I suggest we destroy this engineered cultural blind spot by creating a neat concept and label to describe the destructive urge to control others by violence. Let us pay homage to tradition and call the destructive pursuit of power, “power-greed” or more compactly, “preed”.
When someone says that someone needs to control the “greedy” people who produce all the material necessities and luxuries of life, remind them that it will be the “preedy” that will do the controlling and that eventually, the greedy and preedy will be the same individuals. Remind them that those who act out of preed have killed many times more people than have the most greedy.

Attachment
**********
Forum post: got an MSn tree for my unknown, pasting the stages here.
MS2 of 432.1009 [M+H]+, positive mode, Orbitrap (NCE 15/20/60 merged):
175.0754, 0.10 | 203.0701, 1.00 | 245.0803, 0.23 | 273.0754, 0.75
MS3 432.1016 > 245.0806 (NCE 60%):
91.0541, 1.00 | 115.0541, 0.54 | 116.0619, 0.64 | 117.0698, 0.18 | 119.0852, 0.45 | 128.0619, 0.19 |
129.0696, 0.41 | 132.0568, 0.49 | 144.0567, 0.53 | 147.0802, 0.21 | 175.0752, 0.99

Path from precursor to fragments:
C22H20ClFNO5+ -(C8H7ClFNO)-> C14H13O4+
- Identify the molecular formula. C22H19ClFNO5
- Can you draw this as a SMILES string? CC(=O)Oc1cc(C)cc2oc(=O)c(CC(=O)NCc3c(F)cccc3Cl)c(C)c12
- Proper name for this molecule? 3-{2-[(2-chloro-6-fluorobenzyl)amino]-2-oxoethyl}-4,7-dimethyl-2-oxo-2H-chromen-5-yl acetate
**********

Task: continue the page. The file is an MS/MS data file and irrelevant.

We don’t need to forget that greed is dangerous but we do need to remember that preed is even more so and that when forced to choose between empowering the greedy or empowering the preedy we should empower the relatively harmless greedy.
Spread the meme. Get a bumper sticker or T-Shirt, “Don’t be Preedy!”
[I suppose I should open up the discussion for different candidate words. Feel free to suggest.]